Re: Genome issues

From: Joseph Sterlynne (
Date: Sun Jun 25 2000 - 12:21:35 MDT

> Hal Finney

> I'm a little behind watching the Charlie Rose series on PBS this past
> week which dealt with genomics.

> It would be nice to have someone on this series who makes the case for
> self-improvement, and Watson looks like the best chance so far.

I have not had a chance to see any interviews in the series this week. (I
will put up with Rose if someone interesting is on the show.) I noticed
that William Haseltine (Chairman and CEO of Human Genome Sciences) was
supposed to appear in one of the episodes. He was interviewed on a PBS
show called [CEO Exchange] which was broadcast in May---I actually
attended the taping of that episode on Cornell University's campus (any
transhumanists in Ithaca, by the way?)---in which he made several somewhat
encouragaing statements.

He was quite well-prepared and comfortable in the interview, if maybe a
little too good at smooth-talking.

He claims that he's not interested in making money and explains his
creation and sale of a dozen companies and the relentless exploitation of
patents as the discerning use of particular tools for the higher purpose of
effective research and development.

>From the show:

INTERVIEWER: We've already seen efforts to stop bioengineering in some
countries {. . .}.

    You've identified the area of concern. {. . .} I'm afraid it will be
    the political process reflecting a public debate which is not an
    informed debate which will lead to poor decisions which will adversely
    affect human health and our business. That's what I worry about.

INTERVIEWER: {Haseltine speculated that} we're actually going to change the
notion of what we mean by [living things]. Is that a couple of centuries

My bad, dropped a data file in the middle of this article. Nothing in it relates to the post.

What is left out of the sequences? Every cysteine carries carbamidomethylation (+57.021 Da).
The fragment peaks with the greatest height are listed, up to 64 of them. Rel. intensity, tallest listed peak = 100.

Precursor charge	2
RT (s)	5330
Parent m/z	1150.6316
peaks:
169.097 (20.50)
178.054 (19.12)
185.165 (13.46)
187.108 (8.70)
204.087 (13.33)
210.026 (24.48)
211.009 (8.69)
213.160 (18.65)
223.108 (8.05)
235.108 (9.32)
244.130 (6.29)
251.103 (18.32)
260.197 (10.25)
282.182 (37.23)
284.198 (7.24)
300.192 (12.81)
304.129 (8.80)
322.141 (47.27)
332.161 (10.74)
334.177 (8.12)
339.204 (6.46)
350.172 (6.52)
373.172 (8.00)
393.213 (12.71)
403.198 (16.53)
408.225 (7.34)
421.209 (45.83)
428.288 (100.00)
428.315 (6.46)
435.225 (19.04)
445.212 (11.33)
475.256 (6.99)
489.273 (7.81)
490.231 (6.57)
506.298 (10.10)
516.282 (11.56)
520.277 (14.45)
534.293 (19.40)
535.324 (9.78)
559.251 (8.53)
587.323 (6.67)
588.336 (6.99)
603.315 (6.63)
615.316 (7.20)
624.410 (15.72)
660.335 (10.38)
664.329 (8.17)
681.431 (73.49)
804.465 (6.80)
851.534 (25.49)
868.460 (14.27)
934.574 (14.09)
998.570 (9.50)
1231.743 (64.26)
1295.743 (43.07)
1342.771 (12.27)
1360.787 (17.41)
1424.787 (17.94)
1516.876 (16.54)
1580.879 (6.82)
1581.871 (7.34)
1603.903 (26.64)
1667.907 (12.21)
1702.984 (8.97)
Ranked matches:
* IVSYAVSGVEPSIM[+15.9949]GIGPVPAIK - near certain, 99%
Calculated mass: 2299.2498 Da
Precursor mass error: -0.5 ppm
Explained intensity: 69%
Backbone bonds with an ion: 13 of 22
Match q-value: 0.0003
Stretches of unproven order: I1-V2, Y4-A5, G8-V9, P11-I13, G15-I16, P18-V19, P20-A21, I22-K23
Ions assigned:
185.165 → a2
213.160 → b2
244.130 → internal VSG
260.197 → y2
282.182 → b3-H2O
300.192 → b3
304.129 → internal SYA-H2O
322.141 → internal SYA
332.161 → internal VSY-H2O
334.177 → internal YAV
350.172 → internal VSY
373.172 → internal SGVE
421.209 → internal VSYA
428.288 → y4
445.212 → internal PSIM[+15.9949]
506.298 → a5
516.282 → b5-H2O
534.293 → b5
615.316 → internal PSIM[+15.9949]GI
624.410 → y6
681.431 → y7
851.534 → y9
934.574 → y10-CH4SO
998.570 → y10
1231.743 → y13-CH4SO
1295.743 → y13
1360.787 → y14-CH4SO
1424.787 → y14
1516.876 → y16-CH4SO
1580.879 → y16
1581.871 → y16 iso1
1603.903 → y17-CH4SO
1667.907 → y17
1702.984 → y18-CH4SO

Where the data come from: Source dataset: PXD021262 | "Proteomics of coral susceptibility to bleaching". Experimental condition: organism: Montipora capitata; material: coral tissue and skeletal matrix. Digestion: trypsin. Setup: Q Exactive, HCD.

away in your view or a lot closer than that?

    It's a lot closer than that. I think that the future I see is a fusion
    between material science and biology. I've even given it a name; I
    call it [atomic-scale engineering]. We're going to take all the
    instruments---communication instruments, computers . . . and reduce
    them in size to the size of the architectural element of an atom. {. . .}
    It's beginning to happen.

    {T}en years from now {. . .} I might want to be making surgical
    instruments that go inside our brain for medical purposes.

Strange, though: another prominent person sounding like they invented a
field or idea that has been around for decades. He spoke a bit more about
nanomedicine-style technology in a section which was not broadcast.

I spoke to Haseltine at the reception following the taping (the roast beef
was great). The interviewer had actually asked him what he thought about
Joy's essay, which part did not make it into the final broadcast.
Haseltine was politely dismissive but not terribly explicit. I mentioned
Joy again to him, expressing a reluctance to give him more attention than
he's already gotten (yeah, I know---why bring him up, then?)---Haseltine
expressed serious doubts that Joy is really in touch with the technology
and its actual development. He clearly does not take any of Joy's
criticism seriously. I didn't get to say or hear much else because he,
mid-sentence, literally, flew off to see some elderly professor or someone
whom he obviously knew.

He took quite an interest in two students in the nanobiotechnology
department who attended the taping (and who later received a strong
reaction from me when they said that they assumed that Drexler [isn't a
scientist] and when they partly blamed him for their observation that
the public has a profound misunderstanding about the maturity of their
work---they're not anywhere near assemblers).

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